Here's a picture of what local people have to put up with - it's easy to see that the weeds/nettles/brambles etc are on railway land and have been allowed to grow uncontrolled through and over the railings.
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BBM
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« Reply #10 on: July 31, 2021, 09:08:02 pm »

The Reading Chronicle has an article about overgrown verges in Wokingham Borough:

https://www.readingchronicle.co.uk/news/19481240.cutters-finally-swing-action-cut-overgrown-bushes/

It's of relevance here as one of the photos shows Waingels Road alongside the GWML (Great Western Main Line) at Twyford West (see attached photo). In this case it does seem to be the council's responsibility to keep the growth under control.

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Birdie100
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« Reply #11 on: August 01, 2021, 08:18:39 am »

I haven’t any photos but Waingels Road is now clear again. I logged a ticket with the helpful Network Rail community team and within a week they’ve all been cut back. It was particularly annoying trying to push my daughters pushchair along that stretch - both because we had to go into the road and also because the foliage impeded the view of the IETs (Intercity Express Train) zipping past!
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TaplowGreen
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« Reply #12 on: August 01, 2021, 09:16:17 am »

I haven’t any photos but Waingels Road is now clear again. I logged a ticket with the helpful Network Rail community team and within a week they’ve all been cut back. It was particularly annoying trying to push my daughters pushchair along that stretch - both because we had to go into the road and also because the foliage impeded the view of the IETs (Intercity Express Train) zipping past!

That's encouraging - I have done the same in respect of Approach road in Taplow and included photos, fingers crossed for the same outcome!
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stuving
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« Reply #13 on: August 01, 2021, 11:25:29 am »

The legal duty to cut back plants that encroach on a highway (including its footpath) lies with the owner or occupier of the land, as most of us with front gardens will know. I'm not sure if there's a statute saying that any more, but The Highways Act 1980 gives local authorities the power to enforce that. So the answer to "who should do it" and "where should I complain" don't have to be the same. Plus, of course, others can pass on such complaints. This is the main bit of that law (there must be other bits elsewhere defining such things as visibility splays, clear height to overhanging trees, etc).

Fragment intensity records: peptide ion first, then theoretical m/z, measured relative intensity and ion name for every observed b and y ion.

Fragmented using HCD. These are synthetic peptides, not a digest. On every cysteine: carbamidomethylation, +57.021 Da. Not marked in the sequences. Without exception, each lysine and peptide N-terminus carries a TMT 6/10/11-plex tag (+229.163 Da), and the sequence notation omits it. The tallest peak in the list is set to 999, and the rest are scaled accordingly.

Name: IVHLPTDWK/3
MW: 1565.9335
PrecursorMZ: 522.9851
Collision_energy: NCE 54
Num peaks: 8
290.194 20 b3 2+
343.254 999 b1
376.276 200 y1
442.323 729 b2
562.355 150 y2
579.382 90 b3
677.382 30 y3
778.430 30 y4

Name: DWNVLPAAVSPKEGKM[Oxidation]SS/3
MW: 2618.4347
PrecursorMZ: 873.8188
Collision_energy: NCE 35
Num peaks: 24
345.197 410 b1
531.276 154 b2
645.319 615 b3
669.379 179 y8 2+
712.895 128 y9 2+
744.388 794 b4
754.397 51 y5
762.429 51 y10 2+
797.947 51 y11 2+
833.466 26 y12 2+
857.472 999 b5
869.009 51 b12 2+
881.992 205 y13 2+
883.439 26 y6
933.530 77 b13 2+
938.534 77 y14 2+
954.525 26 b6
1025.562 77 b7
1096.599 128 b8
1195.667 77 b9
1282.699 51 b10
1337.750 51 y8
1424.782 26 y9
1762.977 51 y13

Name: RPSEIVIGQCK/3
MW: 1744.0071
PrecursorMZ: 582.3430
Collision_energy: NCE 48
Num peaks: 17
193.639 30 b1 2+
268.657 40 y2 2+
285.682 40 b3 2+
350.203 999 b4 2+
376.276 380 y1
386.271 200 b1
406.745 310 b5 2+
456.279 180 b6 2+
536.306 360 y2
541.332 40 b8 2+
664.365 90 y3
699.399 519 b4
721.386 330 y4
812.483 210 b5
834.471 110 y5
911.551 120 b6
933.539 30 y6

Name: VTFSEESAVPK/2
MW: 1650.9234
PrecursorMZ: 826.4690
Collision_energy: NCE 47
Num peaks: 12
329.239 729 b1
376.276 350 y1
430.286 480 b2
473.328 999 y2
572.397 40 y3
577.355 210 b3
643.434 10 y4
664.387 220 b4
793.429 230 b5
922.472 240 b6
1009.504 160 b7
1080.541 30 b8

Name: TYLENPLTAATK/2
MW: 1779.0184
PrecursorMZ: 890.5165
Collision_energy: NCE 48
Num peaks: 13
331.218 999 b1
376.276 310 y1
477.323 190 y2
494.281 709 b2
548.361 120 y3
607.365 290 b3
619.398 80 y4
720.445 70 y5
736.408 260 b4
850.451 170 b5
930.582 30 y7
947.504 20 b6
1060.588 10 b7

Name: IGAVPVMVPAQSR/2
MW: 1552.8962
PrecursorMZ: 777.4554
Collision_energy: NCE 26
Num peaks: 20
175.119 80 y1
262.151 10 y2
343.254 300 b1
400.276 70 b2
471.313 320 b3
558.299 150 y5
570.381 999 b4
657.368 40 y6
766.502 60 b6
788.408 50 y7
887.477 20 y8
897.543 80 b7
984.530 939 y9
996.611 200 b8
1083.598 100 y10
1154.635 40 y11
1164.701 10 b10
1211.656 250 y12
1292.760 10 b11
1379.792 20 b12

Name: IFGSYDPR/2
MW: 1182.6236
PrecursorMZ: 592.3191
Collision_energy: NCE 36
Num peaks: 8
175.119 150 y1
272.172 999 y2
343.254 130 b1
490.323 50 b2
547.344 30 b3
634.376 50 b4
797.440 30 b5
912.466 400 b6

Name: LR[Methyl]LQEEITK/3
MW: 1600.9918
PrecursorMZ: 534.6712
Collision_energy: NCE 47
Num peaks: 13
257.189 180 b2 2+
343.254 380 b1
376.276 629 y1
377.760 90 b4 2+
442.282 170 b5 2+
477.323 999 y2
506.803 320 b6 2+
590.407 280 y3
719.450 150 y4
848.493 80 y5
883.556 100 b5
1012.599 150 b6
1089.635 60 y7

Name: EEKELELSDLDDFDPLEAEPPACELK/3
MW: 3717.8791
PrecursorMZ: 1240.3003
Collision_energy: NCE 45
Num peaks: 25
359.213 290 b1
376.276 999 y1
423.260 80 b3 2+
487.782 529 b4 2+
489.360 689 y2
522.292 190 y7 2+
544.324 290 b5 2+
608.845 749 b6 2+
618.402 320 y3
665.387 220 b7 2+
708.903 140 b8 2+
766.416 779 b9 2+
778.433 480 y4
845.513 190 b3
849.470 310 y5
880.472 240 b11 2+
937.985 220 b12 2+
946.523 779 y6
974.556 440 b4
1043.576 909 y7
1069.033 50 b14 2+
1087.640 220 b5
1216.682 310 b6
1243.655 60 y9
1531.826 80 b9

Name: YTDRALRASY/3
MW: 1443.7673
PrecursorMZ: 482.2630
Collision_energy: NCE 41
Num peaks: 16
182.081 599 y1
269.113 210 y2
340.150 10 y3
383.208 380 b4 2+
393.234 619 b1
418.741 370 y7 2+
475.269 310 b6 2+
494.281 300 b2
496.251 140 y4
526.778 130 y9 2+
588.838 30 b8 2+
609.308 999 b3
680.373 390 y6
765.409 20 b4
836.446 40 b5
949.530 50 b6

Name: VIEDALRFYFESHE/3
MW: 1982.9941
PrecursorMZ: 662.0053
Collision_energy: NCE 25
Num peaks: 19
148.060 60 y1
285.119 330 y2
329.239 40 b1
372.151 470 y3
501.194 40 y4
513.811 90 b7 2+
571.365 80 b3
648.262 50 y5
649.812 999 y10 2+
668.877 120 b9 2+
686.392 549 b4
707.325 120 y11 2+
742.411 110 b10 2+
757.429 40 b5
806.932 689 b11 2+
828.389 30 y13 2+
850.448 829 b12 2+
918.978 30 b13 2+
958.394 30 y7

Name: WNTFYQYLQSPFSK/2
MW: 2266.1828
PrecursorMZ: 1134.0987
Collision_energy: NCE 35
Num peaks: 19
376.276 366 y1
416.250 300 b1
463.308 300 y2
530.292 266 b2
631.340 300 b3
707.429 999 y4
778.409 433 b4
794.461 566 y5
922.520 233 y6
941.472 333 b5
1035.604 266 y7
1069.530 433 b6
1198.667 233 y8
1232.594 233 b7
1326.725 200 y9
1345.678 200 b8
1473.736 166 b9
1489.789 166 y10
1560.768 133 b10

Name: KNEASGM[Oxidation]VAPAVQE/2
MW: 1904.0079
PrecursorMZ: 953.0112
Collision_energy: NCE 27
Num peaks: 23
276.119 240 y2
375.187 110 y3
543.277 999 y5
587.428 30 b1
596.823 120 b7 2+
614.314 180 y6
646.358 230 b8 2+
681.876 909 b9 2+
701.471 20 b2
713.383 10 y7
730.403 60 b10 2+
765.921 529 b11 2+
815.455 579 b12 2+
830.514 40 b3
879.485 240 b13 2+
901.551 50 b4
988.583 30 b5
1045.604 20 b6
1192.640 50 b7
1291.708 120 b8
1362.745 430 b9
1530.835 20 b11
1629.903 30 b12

Highways Act 1980 (1980 Chapter 66) Section 154:
Quote
154 Cutting or felling etc. trees etc. that overhang or are a danger to roads or footpaths.

(1)Where a hedge, tree or shrub overhangs a highway or any other road or footpath to which the public has access so as to endanger or obstruct the passage of vehicles or pedestrians, or obstructs or interferes with the view of drivers of vehicles or the light from a public lamp, or overhangs a highway so as to endanger or obstruct the passage of horse-riders, a competent authority may, by notice either to the owner of the hedge, tree or shrub or to the occupier of the land on which it is growing, require him within 14 days from the date of service of the notice so to lop or cut it as to remove the cause of the danger, obstruction or interference.

For the purposes of this section the following are competent authorities—

(a)in relation to a highway for which the Minister[F2or a strategic highways company] is the highway authority and which is in a district or London borough, the highway authority and also the council of the district or, as the case may be, borough;

(b)in relation to a highway for which a local highway authority are the highway authority, that authority and also , if the highway is situated in a non-metropolitan district, the council of that district;

(c)in relation to a road or footpath that is not a highway, the local authority in whose area the road or footpath is situated;

and “hedge, tree or shrub” includes vegetation of any description.

(1A)In subsection (1)(a) above, any reference to a district includes a reference to a Welsh county or county borough.

(2)Where it appears to a competent authority for any highway, or for any other road or footpath to which the public has access—

(a)that any hedge, tree or shrub is dead, diseased, damaged or insecurely rooted, and

(b)that by reason of its condition it, or part of it, is likely to cause danger by falling on the highway, road or footpath,

the authority may, by notice either to the owner of the hedge, tree or shrub or to the occupier of the land on which it is situated, require him within 14 days from the date of service of the notice so to cut or fell it as to remove the likelihood of danger.

(3)A person aggrieved by a requirement under subsection (1) or (2) above may appeal to a magistrates’ court.

(4)Subject to any order made on appeal, if a person on whom a notice is served under subsection (1) or (2) above fails to comply with it within the period specified in those subsections, the authority who served the notice may carry out the work required by the notice and recover the expenses reasonably incurred by them in so doing from the person in default.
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TaplowGreen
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« Reply #14 on: August 06, 2021, 09:43:20 am »

I've had an acknowledgement from NR» (Network Rail - home page) confirming that they will be visiting the area to assess how much work is required to cut back the vegetation and make the area safer.

« Last Edit: August 07, 2021, 09:10:28 am by TaplowGreen » Logged